• sandbars – ridges of sand that are either above or just below water level
      • tidal marshes – swampy areas along the ocean
    • Lesson 4
      • Wind erosion is caused by wind blowing dust, soil, or sand from one place to another. When sand and dust blow against a rock, tiny bits of the rock might break off.
      • Sand dunes are large loose deposits of sand. The size and shape of a sand dune depends on wind, amount of sand, and number of plants.
    • Lesson 4
      • Field erosion caused by wind can be a serious problem on farms. To prevent wind erosion of topsoil, they surround fields with natural barriers such as trees.
    • Lesson 5 How are minerals identified?
      • A mineral is a naturally made solid that has a regular arrangement of particles.
      • Every mineral has properties, such as hardness, magnetism, luster, shape, streak, and texture, that can be used to identify it.
    • Lesson 5
      • Hardness is determined by the Moh’s Scale which rates the hardness 1 to 10.
      • A few minerals are magnetic such as pyrrhotite and magnetite.
    • Lesson 5
      • Luster describes the way light is reflected by a mineral’s surface.
      • Streak is the color of a mineral in its powdered form. To see a mineral’s streak, you rub it on a hard, rough, white surface.
    • Lesson 5
      • Some minerals have a definite shape that is helpful for identification.
      • Minerals can also be identified by their texture, or the way it feels.
    • Lesson 6 How are rocks classified?
      • Rocks are classified as igneous, sedimentary, or metamorphic, according to how they formed.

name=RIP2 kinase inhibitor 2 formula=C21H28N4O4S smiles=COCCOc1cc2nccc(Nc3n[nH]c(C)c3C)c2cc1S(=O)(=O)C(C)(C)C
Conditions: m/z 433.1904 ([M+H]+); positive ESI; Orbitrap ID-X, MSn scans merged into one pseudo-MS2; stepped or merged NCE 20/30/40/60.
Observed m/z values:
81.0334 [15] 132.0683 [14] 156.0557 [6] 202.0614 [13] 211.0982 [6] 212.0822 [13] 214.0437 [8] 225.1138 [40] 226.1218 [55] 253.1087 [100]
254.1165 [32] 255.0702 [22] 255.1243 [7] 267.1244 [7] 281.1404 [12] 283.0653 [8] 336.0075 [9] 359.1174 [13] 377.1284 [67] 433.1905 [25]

• Igneous rocks form when hot, melted rock cools and hardens.
      • They can be identified by its visible crystals. If igneous rock cools quickly, it has small crystals, and if cooled slowly, it has large crystals.
      • Examples are granite, basalt, and pumice.
    • Lesson 6
      • Sedimentary rocks form when layers of minerals and rock particles settle on top of each other, are pressed together, and harden.
      • Some examples are sandstone and conglomerate.
    • Lesson 6
      • Metamorphic rocks result from great heat and pressure changing existing rocks.
      • Example are slate transforming into gneiss (pronounced nice) and limestone becoming marble.
    • Lesson 6
      • The rock cycle is a slow process during which rocks change from one type to another. Some rocks may change in thousands of years while others may take millions of years to change. An igneous rock forms after a volcanic eruption. After thousands of years of being exposed to high
    • Lesson 6
      • temperatures and being squeezed, the igneous rock turns into metamorphic rock. Gradually, the metamorphic rock weathers into tiny bits of sediment. These pieces of sediment eventually form sedimentary rock after many layers of sediment are pressed together.
    • Lesson 6
      • Fossils and rocks in upper layers of the earth are considered to be younger than fossils found in lower layers.